Thursday, September 15, 2016

Focus on Fusing: Intermediate Lessons

Sale on Wonder-Under online only:
Designed and made by my sister Brooke Larm:
Brooke Larms'  fused quilt Cell Theory

My sister and fellow fuser,  Brooke Larm and I had a discussion of where I will be taking the class now that the fundamentals have been taught. I wanted to just let you go free to devise your own designs and experiment. But I know a bunch of you want to continue to have assignments of some kind, so what should those be? We came up with a list and I am back on the bandwagon to continue to provide some structure to the class by suggesting ideas and challenges.
Last week Nancy asked:
As for design principles, could you talk a little bit about negative space, i.e. maybe percentages of busy vs. areas of eye-rest in a composition? How does color play a part in achieving a balance? Do you look at areas of a composition and think, now I need something dark in this corner, or something bright opposite this side, to balance? How about motifs – ever need to balance those?
My answer:
I never think of things like that,which sound like rules to me,  so if they are important I guess I have managed a career in art without consciously considering them. I look at the thing I am making and evaluate what it says to me.
This is strictly a personal way of working and you must find what works for you. Your style will emerge from trial and error and seeing the results of what you have tried, in a body of work. 

There are no rules in art that one must keep in one's mind as one creates. If rules made great  
art then art would become formulaic and boring. Let go of worry about rules and just play. 

To begin, ask yourself why fuse? Some of my answers are listed below.
Why fuse?
Fusing is a fast way to get my ideas out of my head and into reality.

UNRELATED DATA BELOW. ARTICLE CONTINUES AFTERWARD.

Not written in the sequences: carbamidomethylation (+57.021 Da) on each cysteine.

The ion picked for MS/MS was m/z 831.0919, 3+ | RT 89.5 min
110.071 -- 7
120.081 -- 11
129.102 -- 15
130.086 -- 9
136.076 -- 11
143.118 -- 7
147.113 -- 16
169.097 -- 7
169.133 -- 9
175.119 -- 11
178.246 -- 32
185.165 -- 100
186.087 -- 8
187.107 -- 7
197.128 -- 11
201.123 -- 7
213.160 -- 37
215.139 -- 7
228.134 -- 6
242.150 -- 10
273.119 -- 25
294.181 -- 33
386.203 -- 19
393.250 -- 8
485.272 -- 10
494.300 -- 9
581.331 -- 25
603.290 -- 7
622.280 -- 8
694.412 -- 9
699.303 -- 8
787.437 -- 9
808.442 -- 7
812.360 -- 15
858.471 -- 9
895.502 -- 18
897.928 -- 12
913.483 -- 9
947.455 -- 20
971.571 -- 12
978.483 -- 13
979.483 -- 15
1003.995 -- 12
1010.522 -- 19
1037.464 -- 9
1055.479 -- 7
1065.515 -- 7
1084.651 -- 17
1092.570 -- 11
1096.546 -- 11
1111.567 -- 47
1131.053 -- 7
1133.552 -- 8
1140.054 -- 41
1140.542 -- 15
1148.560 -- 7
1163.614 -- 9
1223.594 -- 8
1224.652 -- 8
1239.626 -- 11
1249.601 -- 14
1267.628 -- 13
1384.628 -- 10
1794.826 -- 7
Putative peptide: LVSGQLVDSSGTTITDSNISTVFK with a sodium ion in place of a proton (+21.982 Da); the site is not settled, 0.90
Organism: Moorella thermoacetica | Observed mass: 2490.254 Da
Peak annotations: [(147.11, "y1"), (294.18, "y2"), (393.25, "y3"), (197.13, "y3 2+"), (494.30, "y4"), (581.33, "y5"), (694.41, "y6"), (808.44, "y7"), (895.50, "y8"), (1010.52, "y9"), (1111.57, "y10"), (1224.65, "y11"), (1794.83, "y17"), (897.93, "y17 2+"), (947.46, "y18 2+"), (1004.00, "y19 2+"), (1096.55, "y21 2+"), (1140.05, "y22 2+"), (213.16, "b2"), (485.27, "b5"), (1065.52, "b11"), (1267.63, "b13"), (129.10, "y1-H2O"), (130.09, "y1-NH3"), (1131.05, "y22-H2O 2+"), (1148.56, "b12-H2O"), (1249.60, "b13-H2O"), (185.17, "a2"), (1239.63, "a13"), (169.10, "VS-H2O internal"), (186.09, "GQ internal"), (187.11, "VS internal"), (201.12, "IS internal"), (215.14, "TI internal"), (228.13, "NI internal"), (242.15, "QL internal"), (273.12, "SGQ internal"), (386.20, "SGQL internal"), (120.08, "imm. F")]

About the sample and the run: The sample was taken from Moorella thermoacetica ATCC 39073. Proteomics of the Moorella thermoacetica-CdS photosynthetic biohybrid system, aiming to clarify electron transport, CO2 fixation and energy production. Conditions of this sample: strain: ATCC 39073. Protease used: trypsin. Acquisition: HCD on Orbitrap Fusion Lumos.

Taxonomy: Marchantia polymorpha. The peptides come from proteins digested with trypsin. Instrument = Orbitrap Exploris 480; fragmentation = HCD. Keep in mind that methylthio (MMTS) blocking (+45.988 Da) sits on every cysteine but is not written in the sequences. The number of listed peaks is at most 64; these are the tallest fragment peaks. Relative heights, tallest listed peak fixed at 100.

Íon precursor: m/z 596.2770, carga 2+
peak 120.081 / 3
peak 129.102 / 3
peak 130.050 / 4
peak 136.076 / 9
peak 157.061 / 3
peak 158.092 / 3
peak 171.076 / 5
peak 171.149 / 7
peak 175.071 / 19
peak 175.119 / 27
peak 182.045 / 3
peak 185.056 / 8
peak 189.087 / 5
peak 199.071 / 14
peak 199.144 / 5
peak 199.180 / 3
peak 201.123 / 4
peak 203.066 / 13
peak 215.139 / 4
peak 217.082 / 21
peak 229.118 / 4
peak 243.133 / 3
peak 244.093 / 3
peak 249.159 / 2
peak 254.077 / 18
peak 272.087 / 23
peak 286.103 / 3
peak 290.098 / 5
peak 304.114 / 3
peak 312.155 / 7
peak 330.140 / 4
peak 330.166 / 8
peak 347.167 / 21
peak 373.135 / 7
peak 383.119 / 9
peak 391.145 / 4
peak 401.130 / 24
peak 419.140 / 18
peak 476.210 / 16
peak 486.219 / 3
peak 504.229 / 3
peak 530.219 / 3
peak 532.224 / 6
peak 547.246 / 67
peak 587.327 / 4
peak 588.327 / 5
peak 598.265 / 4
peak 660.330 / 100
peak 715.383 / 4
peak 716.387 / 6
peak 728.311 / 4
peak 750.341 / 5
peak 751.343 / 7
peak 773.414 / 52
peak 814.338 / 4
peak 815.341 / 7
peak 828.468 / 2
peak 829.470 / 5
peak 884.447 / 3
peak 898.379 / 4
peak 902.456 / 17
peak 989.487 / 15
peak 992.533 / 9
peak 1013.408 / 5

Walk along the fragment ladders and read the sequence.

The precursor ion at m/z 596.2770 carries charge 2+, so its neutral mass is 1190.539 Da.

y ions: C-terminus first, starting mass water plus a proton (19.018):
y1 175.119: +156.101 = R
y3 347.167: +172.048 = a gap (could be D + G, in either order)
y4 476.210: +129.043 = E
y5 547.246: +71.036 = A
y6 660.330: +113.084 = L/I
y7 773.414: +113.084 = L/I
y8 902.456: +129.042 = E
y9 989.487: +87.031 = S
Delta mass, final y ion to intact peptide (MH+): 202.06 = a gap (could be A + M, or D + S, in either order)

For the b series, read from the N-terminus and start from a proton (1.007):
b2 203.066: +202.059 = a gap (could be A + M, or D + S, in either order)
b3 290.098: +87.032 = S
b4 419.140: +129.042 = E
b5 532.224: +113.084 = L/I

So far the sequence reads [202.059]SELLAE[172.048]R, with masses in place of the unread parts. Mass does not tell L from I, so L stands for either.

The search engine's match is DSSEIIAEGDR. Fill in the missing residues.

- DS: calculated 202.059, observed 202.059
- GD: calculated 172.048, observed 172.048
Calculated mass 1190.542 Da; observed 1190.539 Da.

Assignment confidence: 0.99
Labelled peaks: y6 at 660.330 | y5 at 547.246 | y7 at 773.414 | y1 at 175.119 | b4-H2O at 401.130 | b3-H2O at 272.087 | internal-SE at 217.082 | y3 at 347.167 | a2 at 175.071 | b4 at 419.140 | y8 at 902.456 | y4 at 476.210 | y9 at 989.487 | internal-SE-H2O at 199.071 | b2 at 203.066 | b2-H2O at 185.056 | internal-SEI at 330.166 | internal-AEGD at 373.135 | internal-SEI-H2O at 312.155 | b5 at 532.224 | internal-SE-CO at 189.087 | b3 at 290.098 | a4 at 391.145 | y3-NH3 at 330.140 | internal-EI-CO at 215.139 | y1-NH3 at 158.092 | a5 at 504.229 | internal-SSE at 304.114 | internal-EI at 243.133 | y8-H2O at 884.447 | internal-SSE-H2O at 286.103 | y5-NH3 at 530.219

Fusing allows all shapes to be part of my design vocabulary.
I can change my design by easily peeling up a part that doesn't work, rather than unsewing it.
Details can be added to enhance my design.
I love the fused finishing techniques for mounting and hanging work.
Fusing works for both pieced looking and appliqued looking designs.

Your assignment is to create a composition that could best be done (sensibly) by fusing. Any size you like.
Send me a picture of your finished project and I will try to feature it on the blog next week, pointing out the way you have used fusing to aid in your design. Not a critique, but examples to help everyone.
My email is fibermania at g mail dot com. 


  1. Until midnight today Saturday, 9/17, free shipping with code FSNM16 at Jo-Ann's.

  2. I'm glad the class is continuing and I like these challenges that are more us a structure...but allowing freedom. Your no rules approach to design works well for me. I've been in a holding pattern for a few weeks....WAY too much other stuff going on. But I'm dying (pardon the pun) to get back to playing around with fusing and will squeeze it in when I can. I just ordered 2 more bolts of I plan to do this for a while.


Comment or ask your questions here so I can clear up any confusion.